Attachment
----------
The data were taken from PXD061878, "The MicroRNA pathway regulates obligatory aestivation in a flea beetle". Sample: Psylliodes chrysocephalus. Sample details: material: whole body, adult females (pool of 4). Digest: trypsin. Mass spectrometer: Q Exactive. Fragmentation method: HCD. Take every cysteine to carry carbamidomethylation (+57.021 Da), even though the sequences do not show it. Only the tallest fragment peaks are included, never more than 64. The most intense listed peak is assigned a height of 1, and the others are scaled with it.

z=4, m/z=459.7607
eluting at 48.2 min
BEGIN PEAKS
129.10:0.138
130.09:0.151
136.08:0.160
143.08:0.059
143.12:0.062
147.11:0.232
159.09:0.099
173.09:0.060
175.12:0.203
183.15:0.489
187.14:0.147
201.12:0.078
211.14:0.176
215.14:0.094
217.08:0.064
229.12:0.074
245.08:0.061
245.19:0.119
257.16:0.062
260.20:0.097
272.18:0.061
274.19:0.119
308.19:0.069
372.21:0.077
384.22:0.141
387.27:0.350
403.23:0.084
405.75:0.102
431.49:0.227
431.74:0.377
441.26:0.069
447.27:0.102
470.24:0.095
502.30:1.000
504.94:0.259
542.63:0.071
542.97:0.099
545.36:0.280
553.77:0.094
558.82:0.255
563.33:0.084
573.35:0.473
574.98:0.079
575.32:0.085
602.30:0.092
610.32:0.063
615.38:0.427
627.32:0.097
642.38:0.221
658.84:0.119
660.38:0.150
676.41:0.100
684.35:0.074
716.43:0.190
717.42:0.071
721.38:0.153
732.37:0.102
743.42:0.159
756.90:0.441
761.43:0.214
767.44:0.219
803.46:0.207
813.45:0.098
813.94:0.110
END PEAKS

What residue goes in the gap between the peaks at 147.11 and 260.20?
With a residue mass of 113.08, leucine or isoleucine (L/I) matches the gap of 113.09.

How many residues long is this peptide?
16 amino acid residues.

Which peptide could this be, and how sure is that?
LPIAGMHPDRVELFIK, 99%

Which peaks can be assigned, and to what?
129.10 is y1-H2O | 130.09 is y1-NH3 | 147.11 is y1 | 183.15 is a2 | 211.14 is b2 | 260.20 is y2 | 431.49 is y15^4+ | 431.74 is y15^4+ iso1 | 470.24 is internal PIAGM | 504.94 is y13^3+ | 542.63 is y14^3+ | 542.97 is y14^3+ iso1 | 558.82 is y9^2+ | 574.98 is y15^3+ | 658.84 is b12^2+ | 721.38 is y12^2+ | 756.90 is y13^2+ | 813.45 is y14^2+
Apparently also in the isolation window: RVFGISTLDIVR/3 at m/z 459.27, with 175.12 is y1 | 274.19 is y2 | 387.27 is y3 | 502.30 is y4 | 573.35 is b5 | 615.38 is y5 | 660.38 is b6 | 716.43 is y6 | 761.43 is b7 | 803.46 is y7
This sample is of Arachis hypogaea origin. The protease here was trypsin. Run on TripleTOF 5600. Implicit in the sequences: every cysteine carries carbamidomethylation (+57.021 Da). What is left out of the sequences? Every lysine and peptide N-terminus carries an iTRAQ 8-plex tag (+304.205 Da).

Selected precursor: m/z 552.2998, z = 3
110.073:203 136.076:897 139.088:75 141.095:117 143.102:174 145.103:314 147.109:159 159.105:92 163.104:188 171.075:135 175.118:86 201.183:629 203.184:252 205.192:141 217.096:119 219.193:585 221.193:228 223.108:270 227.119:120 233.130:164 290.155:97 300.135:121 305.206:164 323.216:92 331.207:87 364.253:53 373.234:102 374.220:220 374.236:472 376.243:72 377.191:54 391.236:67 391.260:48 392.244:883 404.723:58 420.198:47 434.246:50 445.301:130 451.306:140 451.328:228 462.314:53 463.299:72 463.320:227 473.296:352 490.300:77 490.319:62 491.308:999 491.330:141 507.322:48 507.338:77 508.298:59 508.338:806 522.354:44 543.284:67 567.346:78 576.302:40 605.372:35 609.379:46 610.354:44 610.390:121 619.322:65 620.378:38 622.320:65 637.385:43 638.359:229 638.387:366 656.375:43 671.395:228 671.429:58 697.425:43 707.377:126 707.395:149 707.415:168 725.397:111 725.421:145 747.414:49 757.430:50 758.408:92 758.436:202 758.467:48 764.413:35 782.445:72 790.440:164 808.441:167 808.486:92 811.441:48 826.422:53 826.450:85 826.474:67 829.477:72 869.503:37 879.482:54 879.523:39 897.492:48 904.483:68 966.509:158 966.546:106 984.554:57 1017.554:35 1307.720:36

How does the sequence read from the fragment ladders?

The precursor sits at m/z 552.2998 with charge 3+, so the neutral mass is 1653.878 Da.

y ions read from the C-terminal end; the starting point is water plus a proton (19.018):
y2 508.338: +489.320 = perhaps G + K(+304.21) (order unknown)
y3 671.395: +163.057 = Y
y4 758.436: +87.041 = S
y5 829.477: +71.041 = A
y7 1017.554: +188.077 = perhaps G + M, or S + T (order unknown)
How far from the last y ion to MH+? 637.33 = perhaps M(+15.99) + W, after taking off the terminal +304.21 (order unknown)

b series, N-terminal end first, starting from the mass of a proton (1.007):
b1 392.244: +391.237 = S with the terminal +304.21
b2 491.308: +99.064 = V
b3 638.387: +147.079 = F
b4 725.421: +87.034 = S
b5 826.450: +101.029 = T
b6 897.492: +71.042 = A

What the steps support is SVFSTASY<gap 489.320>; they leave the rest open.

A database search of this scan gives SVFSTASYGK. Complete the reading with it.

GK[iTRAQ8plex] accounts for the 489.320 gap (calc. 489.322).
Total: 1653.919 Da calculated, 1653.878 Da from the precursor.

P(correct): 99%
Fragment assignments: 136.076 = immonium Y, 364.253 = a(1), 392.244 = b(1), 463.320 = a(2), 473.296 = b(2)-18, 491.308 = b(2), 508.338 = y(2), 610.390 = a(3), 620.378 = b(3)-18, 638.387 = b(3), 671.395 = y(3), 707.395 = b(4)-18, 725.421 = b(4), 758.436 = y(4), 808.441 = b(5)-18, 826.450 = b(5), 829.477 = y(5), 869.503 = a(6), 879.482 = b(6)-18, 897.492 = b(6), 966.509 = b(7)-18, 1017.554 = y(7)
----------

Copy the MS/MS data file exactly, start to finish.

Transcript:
The data were taken from PXD061878, "The MicroRNA pathway regulates obligatory aestivation in a flea beetle". Sample: Psylliodes chrysocephalus. Sample details: material: whole body, adult females (pool of 4). Digest: trypsin. Mass spectrometer: Q Exactive. Fragmentation method: HCD. Take every cysteine to carry carbamidomethylation (+57.021 Da), even though the sequences do not show it. Only the tallest fragment peaks are included, never more than 64. The most intense listed peak is assigned a height of 1, and the others are scaled with it.

z=4, m/z=459.7607
eluting at 48.2 min
BEGIN PEAKS
129.10:0.138
130.09:0.151
136.08:0.160
143.08:0.059
143.12:0.062
147.11:0.232
159.09:0.099
173.09:0.060
175.12:0.203
183.15:0.489
187.14:0.147
201.12:0.078
211.14:0.176
215.14:0.094
217.08:0.064
229.12:0.074
245.08:0.061
245.19:0.119
257.16:0.062
260.20:0.097
272.18:0.061
274.19:0.119
308.19:0.069
372.21:0.077
384.22:0.141
387.27:0.350
403.23:0.084
405.75:0.102
431.49:0.227
431.74:0.377
441.26:0.069
447.27:0.102
470.24:0.095
502.30:1.000
504.94:0.259
542.63:0.071
542.97:0.099
545.36:0.280
553.77:0.094
558.82:0.255
563.33:0.084
573.35:0.473
574.98:0.079
575.32:0.085
602.30:0.092
610.32:0.063
615.38:0.427
627.32:0.097
642.38:0.221
658.84:0.119
660.38:0.150
676.41:0.100
684.35:0.074
716.43:0.190
717.42:0.071
721.38:0.153
732.37:0.102
743.42:0.159
756.90:0.441
761.43:0.214
767.44:0.219
803.46:0.207
813.45:0.098
813.94:0.110
END PEAKS

What residue goes in the gap between the peaks at 147.11 and 260.20?
With a residue mass of 113.08, leucine or isoleucine (L/I) matches the gap of 113.09.

How many residues long is this peptide?
16 amino acid residues.

Which peptide could this be, and how sure is that?
LPIAGMHPDRVELFIK, 99%

Which peaks can be assigned, and to what?
129.10 is y1-H2O | 130.09 is y1-NH3 | 147.11 is y1 | 183.15 is a2 | 211.14 is b2 | 260.20 is y2 | 431.49 is y15^4+ | 431.74 is y15^4+ iso1 | 470.24 is internal PIAGM | 504.94 is y13^3+ | 542.63 is y14^3+ | 542.97 is y14^3+ iso1 | 558.82 is y9^2+ | 574.98 is y15^3+ | 658.84 is b12^2+ | 721.38 is y12^2+ | 756.90 is y13^2+ | 813.45 is y14^2+
Apparently also in the isolation window: RVFGISTLDIVR/3 at m/z 459.27, with 175.12 is y1 | 274.19 is y2 | 387.27 is y3 | 502.30 is y4 | 573.35 is b5 | 615.38 is y5 | 660.38 is b6 | 716.43 is y6 | 761.43 is b7 | 803.46 is y7
This sample is of Arachis hypogaea origin. The protease here was trypsin. Run on TripleTOF 5600. Implicit in the sequences: every cysteine carries carbamidomethylation (+57.021 Da). What is left out of the sequences? Every lysine and peptide N-terminus carries an iTRAQ 8-plex tag (+304.205 Da).

Selected precursor: m/z 552.2998, z = 3
110.073:203 136.076:897 139.088:75 141.095:117 143.102:174 145.103:314 147.109:159 159.105:92 163.104:188 171.075:135 175.118:86 201.183:629 203.184:252 205.192:141 217.096:119 219.193:585 221.193:228 223.108:270 227.119:120 233.130:164 290.155:97 300.135:121 305.206:164 323.216:92 331.207:87 364.253:53 373.234:102 374.220:220 374.236:472 376.243:72 377.191:54 391.236:67 391.260:48 392.244:883 404.723:58 420.198:47 434.246:50 445.301:130 451.306:140 451.328:228 462.314:53 463.299:72 463.320:227 473.296:352 490.300:77 490.319:62 491.308:999 491.330:141 507.322:48 507.338:77 508.298:59 508.338:806 522.354:44 543.284:67 567.346:78 576.302:40 605.372:35 609.379:46 610.354:44 610.390:121 619.322:65 620.378:38 622.320:65 637.385:43 638.359:229 638.387:366 656.375:43 671.395:228 671.429:58 697.425:43 707.377:126 707.395:149 707.415:168 725.397:111 725.421:145 747.414:49 757.430:50 758.408:92 758.436:202 758.467:48 764.413:35 782.445:72 790.440:164 808.441:167 808.486:92 811.441:48 826.422:53 826.450:85 826.474:67 829.477:72 869.503:37 879.482:54 879.523:39 897.492:48 904.483:68 966.509:158 966.546:106 984.554:57 1017.554:35 1307.720:36

How does the sequence read from the fragment ladders?

The precursor sits at m/z 552.2998 with charge 3+, so the neutral mass is 1653.878 Da.

y ions read from the C-terminal end; the starting point is water plus a proton (19.018):
y2 508.338: +489.320 = perhaps G + K(+304.21) (order unknown)
y3 671.395: +163.057 = Y
y4 758.436: +87.041 = S
y5 829.477: +71.041 = A
y7 1017.554: +188.077 = perhaps G + M, or S + T (order unknown)
How far from the last y ion to MH+? 637.33 = perhaps M(+15.99) + W, after taking off the terminal +304.21 (order unknown)

b series, N-terminal end first, starting from the mass of a proton (1.007):
b1 392.244: +391.237 = S with the terminal +304.21
b2 491.308: +99.064 = V
b3 638.387: +147.079 = F
b4 725.421: +87.034 = S
b5 826.450: +101.029 = T
b6 897.492: +71.042 = A

What the steps support is SVFSTASY<gap 489.320>; they leave the rest open.

A database search of this scan gives SVFSTASYGK. Complete the reading with it.

GK[iTRAQ8plex] accounts for the 489.320 gap (calc. 489.322).
Total: 1653.919 Da calculated, 1653.878 Da from the precursor.

P(correct): 99%
Fragment assignments: 136.076 = immonium Y, 364.253 = a(1), 392.244 = b(1), 463.320 = a(2), 473.296 = b(2)-18, 491.308 = b(2), 508.338 = y(2), 610.390 = a(3), 620.378 = b(3)-18, 638.387 = b(3), 671.395 = y(3), 707.395 = b(4)-18, 725.421 = b(4), 758.436 = y(4), 808.441 = b(5)-18, 826.450 = b(5), 829.477 = y(5), 869.503 = a(6), 879.482 = b(6)-18, 897.492 = b(6), 966.509 = b(7)-18, 1017.554 = y(7)